2. Stock Analysis

    Analyzing Altria's Return on Equity (ROE) (MO)

    Learn about Altria Group's return on equity (ROE) and analyze net profit margin, asset turnover and financial leverage to determine what is causing its high ROE.
  3. Investing News

    Icahn's Bet on Cheniere Energy: Should You Follow?

    Investing legend Carl Icahn continues to lose money on Cheniere Energy, but he's increasing his stake. Should you follow his lead?
  4. Stock Analysis

    Analyzing Google's Return on Equity (ROE) (GOOGL)

    Learn about Alphabet's return on equity. How has its ROE changed over time, how does it compare to its peers and what factors are driving ROE for the company?
  5. Investing News

    Is Buffett's Bet on Oil Right for You? (XOM, PSX)

    Oil stocks are getting trounced, but Warren Buffett still likes one of them. Should you follow the leader?
  6. Investing News

    Chipotle Served with Criminal Probe

    Chipotle's beat muted expectations and got a clear bill from the CDC, but it now appears that an investigation into its E.coli breakout has expanded.
  7. Stock Analysis

    Analyzing Sprint Corp's Return on Equity (ROE) (S)

    Learn about Sprint's return on equity. Find out why its ROE is negative and how asset turnover and financial leverage impact ROE relative to Sprint's peers.
  8. Stock Analysis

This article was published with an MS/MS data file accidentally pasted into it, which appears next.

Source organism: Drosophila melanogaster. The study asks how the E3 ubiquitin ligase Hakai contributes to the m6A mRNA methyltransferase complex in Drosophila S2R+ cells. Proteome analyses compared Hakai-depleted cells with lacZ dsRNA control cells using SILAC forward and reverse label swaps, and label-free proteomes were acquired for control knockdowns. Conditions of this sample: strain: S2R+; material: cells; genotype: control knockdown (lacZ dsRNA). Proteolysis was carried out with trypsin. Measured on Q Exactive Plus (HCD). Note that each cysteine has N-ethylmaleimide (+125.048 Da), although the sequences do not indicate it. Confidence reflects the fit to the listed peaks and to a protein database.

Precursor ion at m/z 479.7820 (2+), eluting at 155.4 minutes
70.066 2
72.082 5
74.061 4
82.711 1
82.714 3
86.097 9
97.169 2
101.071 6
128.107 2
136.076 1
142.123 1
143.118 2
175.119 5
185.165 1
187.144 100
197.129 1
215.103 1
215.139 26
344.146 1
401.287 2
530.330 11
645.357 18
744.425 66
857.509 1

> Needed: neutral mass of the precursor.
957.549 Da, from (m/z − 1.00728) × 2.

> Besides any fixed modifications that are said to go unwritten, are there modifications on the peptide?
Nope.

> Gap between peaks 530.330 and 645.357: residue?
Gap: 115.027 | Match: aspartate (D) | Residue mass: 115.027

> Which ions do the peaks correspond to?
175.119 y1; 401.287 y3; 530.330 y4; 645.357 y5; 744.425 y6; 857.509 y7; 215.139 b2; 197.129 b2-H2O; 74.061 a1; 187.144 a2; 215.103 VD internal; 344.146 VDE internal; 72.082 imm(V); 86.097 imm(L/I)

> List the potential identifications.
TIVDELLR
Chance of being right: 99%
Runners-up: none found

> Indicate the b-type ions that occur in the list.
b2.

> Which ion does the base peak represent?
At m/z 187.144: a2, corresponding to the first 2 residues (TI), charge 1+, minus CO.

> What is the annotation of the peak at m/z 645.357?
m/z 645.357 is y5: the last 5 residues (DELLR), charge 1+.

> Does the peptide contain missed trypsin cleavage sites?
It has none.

Why Alphabet is the Best of the 'FANGs' for 2016

    Alphabet just impressed the street, but is it the best FANG stock?
  9. Investing News

    A 2016 Outlook: What January 2009 Can Teach Us

    January 2009 and January 2016 were similar from an investment standpoint, but from a forward-looking perspective, they were very different.
  10. Mutual Funds & ETFs

    3 Vanguard Equity Fund Underperformers

    Discover three funds from Vanguard Group that consistently underperform their indexes. Learn how consistent most Vanguard low-fee funds are at matching their indexes.
  1. How do dividends affect retained earnings?

    When a company issues a cash dividend to its shareholders, the retained earnings listed on the balance sheet are reduced ... Read Full Answer >>
  2. What is the difference between called-up share capital and paid-up share capital?

    The difference between called-up share capital and paid-up share capital is investors have already paid in full for paid-up ... Read Full Answer >>
  3. Why would a corporation issue convertible bonds?

    A convertible bond represents a hybrid security that has bond and equity features; this type of bond allows the conversion ... Read Full Answer >>
  4. How does additional paid in capital affect retained earnings?

    Both additional paid-in capital and retained earnings are entries under the shareholders' equity section of a company's balance ... Read Full Answer >>
  5. What types of capital are not considered share capital?

    The money a business uses to fund operations or growth is called capital, and there are a number of capital sources available. ... Read Full Answer >>
  6. What is the difference between issued share capital and subscribed share capital?

    The difference between subscribed share capital and issued share capital is the former relates to the amount of stock for ... Read Full Answer >>
Trading Center